“Recording our ICT operational risks in a single authoritative repository enables a clear view of MSD’s ICT risk landscape. This also enables us to assign clear accountability and ownership for control over technical risk back into the business. This supports more informed decision-making and investment decisions.”

Paul Weyers – Manager IT Performance and Risk

3.4 More efficient use of resources

Assurance can help prioritise resources by identifying areas that are overcontrolled and redirecting resources to those areas of greatest risk and value.

For example, developing an integrated risk-based assurance plan can help government organisations gain a better understanding of the roles and the scope of work that is undertaken by both internal and external assurance providers. In this way, an assurance plan may identify overlaps in assurance activities which could be combined or better coordinated to improve the overall efficiency and effectiveness of the assurance process.

It also helps to reduce the compliance burden on delivery teams and to maximise value for money. This is becoming increasingly important as government organisations are expected to do more with less resources.

Case study – Department of Internal Affairs

In 2017/18 Government Information Services (GIS) adopted a coordinated approach to complete security assessments across the GIS portfolio, which provides products for All-of-Government. In the past each product was managed independently. The team started by identifying which products required certification in the current year. They then consolidated these products into a single certification exercise, preparing a pack of refreshed artefacts for the Certification team (vendor).

“While the process took a little longer than initially planned, GIS was able to significantly reduce the cost of certification. Now that we better understand the process, we plan to make the upkeep of all related artefacts across the entire portfolio a priority, further reducing the time and cost involved. These artefacts also feed into continuity planning helping us to further reduce our risk footprint.”

Christine Bennett – General Manager

4. Overview of framework

4.1 Purpose

The purpose of the All-of-Government (AoG) ICT Operations Assurance Framework is to support government organisations to implement a fit-for-purpose assurance approach for managing their ICT risks.

Effective assurance provides confidence to your Chief Executive and other key stakeholders, including Ministers, that ICT risks are effectively managed to achieve business outcomes.

The framework is supported by detailed guidance and templates to help you apply the principles of good assurance.

Guidance and templates for ICT Operations Assurance

4.2 Audience

The target audience for the framework is:

  • Business Owners and ICT governance bodies
  • Chief Information Officers (CIOs) and Chief Digital Officers (CDOs)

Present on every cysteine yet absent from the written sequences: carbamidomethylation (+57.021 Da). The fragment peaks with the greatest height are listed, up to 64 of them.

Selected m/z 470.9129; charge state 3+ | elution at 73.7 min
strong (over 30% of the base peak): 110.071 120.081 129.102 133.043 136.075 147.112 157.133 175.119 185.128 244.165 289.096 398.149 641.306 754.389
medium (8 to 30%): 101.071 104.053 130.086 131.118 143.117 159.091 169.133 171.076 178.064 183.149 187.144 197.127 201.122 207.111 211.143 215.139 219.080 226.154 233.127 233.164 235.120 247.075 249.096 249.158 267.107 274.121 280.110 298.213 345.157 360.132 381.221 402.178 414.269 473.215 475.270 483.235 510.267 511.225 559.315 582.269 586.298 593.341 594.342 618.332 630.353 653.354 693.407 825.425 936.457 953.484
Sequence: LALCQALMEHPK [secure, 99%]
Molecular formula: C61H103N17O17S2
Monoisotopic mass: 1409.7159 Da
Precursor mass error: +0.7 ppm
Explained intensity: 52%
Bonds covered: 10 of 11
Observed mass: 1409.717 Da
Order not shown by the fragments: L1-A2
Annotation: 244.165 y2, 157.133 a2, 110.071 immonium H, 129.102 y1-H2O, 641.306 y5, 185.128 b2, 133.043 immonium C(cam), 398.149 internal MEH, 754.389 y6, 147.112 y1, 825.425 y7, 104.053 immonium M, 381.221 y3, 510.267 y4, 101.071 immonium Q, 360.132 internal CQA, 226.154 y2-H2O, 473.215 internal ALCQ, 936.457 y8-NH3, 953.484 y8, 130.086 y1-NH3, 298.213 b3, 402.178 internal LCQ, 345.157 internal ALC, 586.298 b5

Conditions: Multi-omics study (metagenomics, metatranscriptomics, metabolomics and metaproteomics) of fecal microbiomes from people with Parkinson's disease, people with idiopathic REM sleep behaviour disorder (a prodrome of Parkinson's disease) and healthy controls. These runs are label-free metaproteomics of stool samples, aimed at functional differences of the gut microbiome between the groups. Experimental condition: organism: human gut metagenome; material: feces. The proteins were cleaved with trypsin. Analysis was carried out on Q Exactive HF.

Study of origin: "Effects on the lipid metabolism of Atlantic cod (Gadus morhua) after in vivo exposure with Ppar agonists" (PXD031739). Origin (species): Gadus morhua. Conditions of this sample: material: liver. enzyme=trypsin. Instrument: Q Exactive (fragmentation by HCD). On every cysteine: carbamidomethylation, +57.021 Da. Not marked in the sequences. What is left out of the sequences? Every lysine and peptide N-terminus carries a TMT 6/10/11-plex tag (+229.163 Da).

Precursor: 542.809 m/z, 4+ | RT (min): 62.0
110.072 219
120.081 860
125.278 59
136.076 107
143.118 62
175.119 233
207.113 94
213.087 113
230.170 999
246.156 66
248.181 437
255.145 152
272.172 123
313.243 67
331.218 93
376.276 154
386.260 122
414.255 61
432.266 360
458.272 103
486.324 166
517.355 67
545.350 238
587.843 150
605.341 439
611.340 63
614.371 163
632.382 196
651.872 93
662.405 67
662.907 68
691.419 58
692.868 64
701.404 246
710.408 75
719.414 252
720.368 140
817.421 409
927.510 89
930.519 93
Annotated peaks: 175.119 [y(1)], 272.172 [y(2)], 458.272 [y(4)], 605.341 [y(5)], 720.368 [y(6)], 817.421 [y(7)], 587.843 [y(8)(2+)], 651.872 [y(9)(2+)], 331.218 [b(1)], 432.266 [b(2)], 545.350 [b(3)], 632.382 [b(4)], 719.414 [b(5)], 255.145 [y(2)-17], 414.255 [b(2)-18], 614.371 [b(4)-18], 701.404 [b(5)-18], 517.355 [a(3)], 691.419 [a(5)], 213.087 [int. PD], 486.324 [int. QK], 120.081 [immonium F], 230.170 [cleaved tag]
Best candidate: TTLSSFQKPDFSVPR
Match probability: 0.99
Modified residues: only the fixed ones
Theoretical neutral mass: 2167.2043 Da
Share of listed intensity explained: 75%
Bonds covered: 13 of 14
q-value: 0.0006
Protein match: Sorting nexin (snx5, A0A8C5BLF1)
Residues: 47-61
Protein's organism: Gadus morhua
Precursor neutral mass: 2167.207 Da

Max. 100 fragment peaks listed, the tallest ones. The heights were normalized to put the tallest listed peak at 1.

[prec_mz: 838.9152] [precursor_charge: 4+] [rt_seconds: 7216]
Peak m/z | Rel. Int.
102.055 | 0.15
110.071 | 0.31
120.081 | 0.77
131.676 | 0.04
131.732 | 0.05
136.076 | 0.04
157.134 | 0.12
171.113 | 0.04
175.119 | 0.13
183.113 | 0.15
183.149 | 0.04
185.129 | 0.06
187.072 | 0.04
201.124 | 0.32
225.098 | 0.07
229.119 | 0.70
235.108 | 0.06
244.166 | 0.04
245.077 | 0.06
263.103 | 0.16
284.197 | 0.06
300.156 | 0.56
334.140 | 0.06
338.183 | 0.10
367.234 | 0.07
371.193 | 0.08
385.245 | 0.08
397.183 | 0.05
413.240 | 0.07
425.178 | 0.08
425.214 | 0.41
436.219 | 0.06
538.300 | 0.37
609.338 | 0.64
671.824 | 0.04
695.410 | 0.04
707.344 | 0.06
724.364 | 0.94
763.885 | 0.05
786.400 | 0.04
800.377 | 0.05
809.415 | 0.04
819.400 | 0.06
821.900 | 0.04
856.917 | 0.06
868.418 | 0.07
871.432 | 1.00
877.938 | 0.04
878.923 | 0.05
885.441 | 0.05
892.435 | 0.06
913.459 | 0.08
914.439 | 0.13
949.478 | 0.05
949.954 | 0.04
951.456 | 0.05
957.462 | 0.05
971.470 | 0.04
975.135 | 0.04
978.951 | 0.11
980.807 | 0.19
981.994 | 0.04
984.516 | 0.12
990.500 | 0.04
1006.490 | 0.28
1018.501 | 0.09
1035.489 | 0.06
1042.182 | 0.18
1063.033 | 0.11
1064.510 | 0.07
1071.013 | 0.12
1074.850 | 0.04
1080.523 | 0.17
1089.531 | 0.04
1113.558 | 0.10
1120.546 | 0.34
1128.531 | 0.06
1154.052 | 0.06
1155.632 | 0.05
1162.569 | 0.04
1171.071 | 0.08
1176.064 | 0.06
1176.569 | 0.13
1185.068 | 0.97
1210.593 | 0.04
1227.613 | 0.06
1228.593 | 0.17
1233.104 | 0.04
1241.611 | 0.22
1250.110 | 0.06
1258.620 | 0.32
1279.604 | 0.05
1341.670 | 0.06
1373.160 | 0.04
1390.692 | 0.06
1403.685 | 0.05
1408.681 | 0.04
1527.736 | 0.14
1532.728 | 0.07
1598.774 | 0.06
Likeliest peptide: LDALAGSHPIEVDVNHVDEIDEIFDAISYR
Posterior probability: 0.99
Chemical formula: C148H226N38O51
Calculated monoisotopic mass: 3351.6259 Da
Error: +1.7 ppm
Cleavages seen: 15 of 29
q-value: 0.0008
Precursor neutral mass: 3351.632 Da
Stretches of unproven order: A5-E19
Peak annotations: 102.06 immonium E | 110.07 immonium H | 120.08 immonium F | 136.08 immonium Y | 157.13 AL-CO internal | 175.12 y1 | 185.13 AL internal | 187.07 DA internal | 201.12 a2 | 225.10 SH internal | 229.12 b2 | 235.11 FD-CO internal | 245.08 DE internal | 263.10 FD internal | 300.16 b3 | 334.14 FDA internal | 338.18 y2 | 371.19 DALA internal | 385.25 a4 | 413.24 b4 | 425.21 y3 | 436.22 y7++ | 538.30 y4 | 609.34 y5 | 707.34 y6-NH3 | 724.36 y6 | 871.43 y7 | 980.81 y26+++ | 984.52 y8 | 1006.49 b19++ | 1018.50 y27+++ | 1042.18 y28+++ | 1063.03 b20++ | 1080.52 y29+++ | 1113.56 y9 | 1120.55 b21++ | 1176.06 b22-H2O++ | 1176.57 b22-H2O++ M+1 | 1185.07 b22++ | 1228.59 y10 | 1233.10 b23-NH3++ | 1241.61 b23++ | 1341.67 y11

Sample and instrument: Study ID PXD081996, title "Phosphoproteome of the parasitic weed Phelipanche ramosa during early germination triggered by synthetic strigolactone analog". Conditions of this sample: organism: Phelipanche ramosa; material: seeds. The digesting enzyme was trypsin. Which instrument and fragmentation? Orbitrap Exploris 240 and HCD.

• ICT leadership teams
  • internal audit functions
  • security and risk practitioners.

4.3 Our definition of assurance

An independent and objective assessment that provides credible information to support decision-making.

The key words in our definition are ‘independent and objective’. There are varying degrees of independence and objectivity, but assurance is most effective when integrated across all ‘3 lines of defence’ in the 3 Lines of Defence model.

4.4 Three Lines of Defence model

  • The first line of defence is the day-to-day operational management processes and controls you have in place for identifying and managing ICT risks. This includes business management and line managers who are responsible for the design and implementation of business processes and controls.
  • The second line of defence is the governance and oversight arrangements that exist for ongoing monitoring of ICT risks. This includes oversight functions that provide advice and guidance on how to make sure the correct organisational settings are in place to manage risk – for example, Finance, Human Resources, Procurement, Security and Risk, Privacy, and so on.
  • The third line of defence is the independent assurance you obtain from Internal Audit and third-party assurance providers, including External Audit, that ICT risks are effectively managed.

The focus of our framework is on assurance that is performed by competent and impartial people outside of the ICT operations team (that is, at the second and third lines of defence). Examples of assurance activities within the scope of our framework include:

  • regular governance and oversight activities – for example, governance meetings, executive reporting, Audit and Risk Committee oversight
  • regular reporting to the ICT Leadership team
  • risk reviews performed by an internal Security and Risk function
  • internal audit reviews
  • third-party assurance reviews
  • annual external audits.

4.5 Applicable government organisations

The framework is mandated for the following government organisations:

  • Public service departments
  • Non-public service departments
  • Certain Crown entities (ACC, EQC, NZQA, Waka Kotahi, Kainga Ora, NZTE, TEC).

NZ’s State sector – the organisations

Note: The framework is not limited to the above government organisations. It can be used by any government or private sector organisation as a guide to good assurance practice to support improved business resilience and the management of ICT risks to grow New Zealand’s economy and enhance the wellbeing of its people.

4.6 Applicable risks

The framework applies to all ICT risks.

As a guiding principle:

“ICT risk refers to the business risk associated with the use, ownership, operation, involvement, influence and adoption of ICT within the department.”

Queensland Government Chief Information Office

The term ‘ICT risk’ is used here to mean both traditional ICT operational risk as well as new and emerging risk from adopting digital technologies.

Based on a survey conducted by the GCDO, the top 5 ICT risks faced by government organisations are:

  • information security
  • service continuity
  • service portfolio management, including legacy ICT risk
  • vendor management